PCI Express Gen 6.0 (PCIe 6.0) is in the works and slated for release in 2021. The upcoming specification brings even faster speeds for bandwidth-intensive workloads and devices. But do we need a new generation when we’ve hardly seen any PCIe 5.0 consumer devices in the market?
This article covers everything you need to know about the sixth generation of the PCI Express interface and whether or not you should upgrade.
PCI Express is a method used by CPUs to communicate with virtually every component in a PC, including graphics cards, storage drives, Universal Serial Bus (USB) ports, networking, and any other hardware hooked to the motherboard. It is also one reason why it’s easy to expand the functionality of a desktop than a laptop.
Since introducing the first PCIe specification in 2003, PCI-SIG (Peripheral Component Interconnect Special Interest Group), the organization responsible for defining the PCIe specification, releases a new generation after every three years. Each generation doubles the current PCIe bandwidth while maintaining backward compatibility with the previous generations.
Regarding the upcoming PCIe 6.0 specification, the Chairman and President of PCI-SIG, Al Yanes, affirms that “due to the continued commitment of our member companies, we are on pace to double the bandwidth yet again in a time frame that will meet industry demand for throughput.”
The PCIe 6.0 specification announcement comes in time as we start to see consumer devices based on the PCIe 4.0 specification. Yes, PCIe 4.0, not PCIe 5.0 devices. While PCIe 5.0 was finalized and released in 2019, there are no PCIe 5.0 in the market at the time of writing this article. The PCIe 6.0 specification might be available even before PCIe 5.0 has shipped.
For now, if you want to upgrade your hardware to the latest PCIe specification, PCIe 4.0 is your best shot. With multiple devices in the market that can take advantage of PCIe 4.0 bandwidth, including processors, motherboards, graphics cards, and storage drives, you can build your own PCIe 4.0 powered PC to enjoy faster gaming, faster content creation, and faster storage.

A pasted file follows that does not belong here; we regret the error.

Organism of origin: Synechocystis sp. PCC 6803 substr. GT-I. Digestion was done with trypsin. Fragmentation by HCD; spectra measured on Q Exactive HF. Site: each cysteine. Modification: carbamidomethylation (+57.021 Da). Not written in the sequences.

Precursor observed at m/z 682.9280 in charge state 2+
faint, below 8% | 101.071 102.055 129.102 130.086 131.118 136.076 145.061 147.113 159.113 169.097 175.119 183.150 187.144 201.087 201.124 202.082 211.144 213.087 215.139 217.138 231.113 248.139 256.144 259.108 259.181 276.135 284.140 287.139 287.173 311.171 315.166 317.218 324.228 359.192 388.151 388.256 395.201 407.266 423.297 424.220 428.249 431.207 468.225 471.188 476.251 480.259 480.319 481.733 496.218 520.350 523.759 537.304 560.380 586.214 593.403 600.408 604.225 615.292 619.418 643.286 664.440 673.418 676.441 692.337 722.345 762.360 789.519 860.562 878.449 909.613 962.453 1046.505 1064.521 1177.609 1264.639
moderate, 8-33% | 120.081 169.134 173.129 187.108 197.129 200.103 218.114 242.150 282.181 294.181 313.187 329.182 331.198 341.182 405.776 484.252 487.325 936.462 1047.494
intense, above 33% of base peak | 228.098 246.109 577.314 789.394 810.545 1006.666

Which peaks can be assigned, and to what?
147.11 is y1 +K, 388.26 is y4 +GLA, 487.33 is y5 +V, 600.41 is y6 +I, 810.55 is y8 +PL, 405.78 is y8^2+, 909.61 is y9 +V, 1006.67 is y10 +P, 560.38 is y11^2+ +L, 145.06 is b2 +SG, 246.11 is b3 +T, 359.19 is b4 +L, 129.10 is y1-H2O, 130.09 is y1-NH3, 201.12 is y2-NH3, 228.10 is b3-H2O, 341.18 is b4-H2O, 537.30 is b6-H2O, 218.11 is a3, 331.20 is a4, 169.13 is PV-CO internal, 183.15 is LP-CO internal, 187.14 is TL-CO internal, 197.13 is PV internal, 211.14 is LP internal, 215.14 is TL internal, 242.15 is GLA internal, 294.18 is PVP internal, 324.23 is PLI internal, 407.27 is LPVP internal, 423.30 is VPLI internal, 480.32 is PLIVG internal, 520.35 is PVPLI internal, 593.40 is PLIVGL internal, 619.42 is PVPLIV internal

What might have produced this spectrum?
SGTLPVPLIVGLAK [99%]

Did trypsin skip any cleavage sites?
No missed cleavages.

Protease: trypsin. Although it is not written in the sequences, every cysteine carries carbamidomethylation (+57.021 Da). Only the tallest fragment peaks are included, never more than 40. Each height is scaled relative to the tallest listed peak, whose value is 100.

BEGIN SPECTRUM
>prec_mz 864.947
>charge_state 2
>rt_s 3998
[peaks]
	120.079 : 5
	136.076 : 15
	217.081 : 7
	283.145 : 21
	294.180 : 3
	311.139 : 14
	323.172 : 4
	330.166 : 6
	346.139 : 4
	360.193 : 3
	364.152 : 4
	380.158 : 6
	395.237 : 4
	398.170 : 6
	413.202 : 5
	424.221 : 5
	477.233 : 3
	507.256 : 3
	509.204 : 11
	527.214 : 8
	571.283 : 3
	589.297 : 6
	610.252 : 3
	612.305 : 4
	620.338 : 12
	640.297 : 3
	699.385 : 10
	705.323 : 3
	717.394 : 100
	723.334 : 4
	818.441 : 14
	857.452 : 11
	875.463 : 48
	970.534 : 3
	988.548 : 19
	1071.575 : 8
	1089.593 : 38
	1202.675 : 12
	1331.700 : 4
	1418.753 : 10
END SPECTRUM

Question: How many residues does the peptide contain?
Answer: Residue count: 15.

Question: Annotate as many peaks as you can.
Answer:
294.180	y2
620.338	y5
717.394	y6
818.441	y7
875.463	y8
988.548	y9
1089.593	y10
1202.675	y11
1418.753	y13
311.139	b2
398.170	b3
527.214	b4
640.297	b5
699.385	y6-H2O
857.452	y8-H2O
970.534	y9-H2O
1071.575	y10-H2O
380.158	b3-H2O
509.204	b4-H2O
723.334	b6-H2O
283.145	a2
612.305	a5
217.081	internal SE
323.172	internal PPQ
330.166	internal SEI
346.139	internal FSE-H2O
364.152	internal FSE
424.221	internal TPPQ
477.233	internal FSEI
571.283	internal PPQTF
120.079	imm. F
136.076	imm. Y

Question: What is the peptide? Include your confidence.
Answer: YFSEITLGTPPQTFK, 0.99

Enough of the chit chat. Let’s see what PCIe 6.0 has in store for us.
What is PCIe 6.0?
PCIe 6.0 is the sixth generation of the PCIe specification, expected to be released in 2021. Like other generations, PCIe 6.0 doubles the PCIe bandwidth to a whopping 256GBps (128GBps unidirectional) at 64GTps (Gigatransfers per second) raw bit rate, up from 32GTps of PCIe 5.0. That’s insanely fast.
To put it in perspective:
According to Tom’s Hardware, the specification is now “ready and functional,” but there two more stages until it is finally released in the market. Each new PCIe specification has to go through five checkpoints before it is released. The PCIe 6.0 specification is currently at the third checkpoint, version 07, released on November 2, 2020.
The next stage is version 0.9, where PCI-SIG members perform internal reviews for intellectual property. At this point, no more functional changes can be added to the draft. Therefore, early PCIe adopters such as AMD can begin working on their new PCIe 6.0 devices.
The last stage is version 1.0, the final release. PCI-SIG is working on the clock to have the specification finalized sometime later this year. Al Yanes is very confident that “2021 will be another thrilling year for PCIe technology with the full release of the PCIe 6.0 specification“. However, don’t get too excited, as it will take another couple of years until we see the specification in consumer devices.
How Does PCIe 6.0 Work?
PCI-SIG managed to hit double speeds by adopting PAM4 (Pulse Amplitude Modulation with 4 levels) signaling rather than Non-Return-to-Zero (NRZ), which was used in PCIe 5.0 and the other previous PCIe generations.
PAM4 has been around for a while, mainly used in ultra-high-end networking standards such as 200G Ethernet, InfiniBand, and GDDRX6 memory. However, while using a different signaling technology, PCIe 6.0 will still be able to interoperate with PCIe 5.0 and the other previous generations.
Previously, PCI-SIG doubled the PCIe bandwidth in new generations by increasing the transmission frequencies. However, doing this introduces some challenges, such as channel loss, because the signal becomes super unstable. Doubling the frequencies again in PCIe 6.0 could result in ever shorter trace length limits.
With PAM4, on the other hand, signals are now represented with four two-bit patterns 00/01/10/11, instead of the traditional 0/1 (high/low) signaling, which allows PCIe 6.0 to double the data rate of PCIe 5.0 without doubling the transmission frequencies. While PCIe 6.0 sends twice as much data as PCIe 5.0 per unit of time (Unit Interval), both have the same channel reach.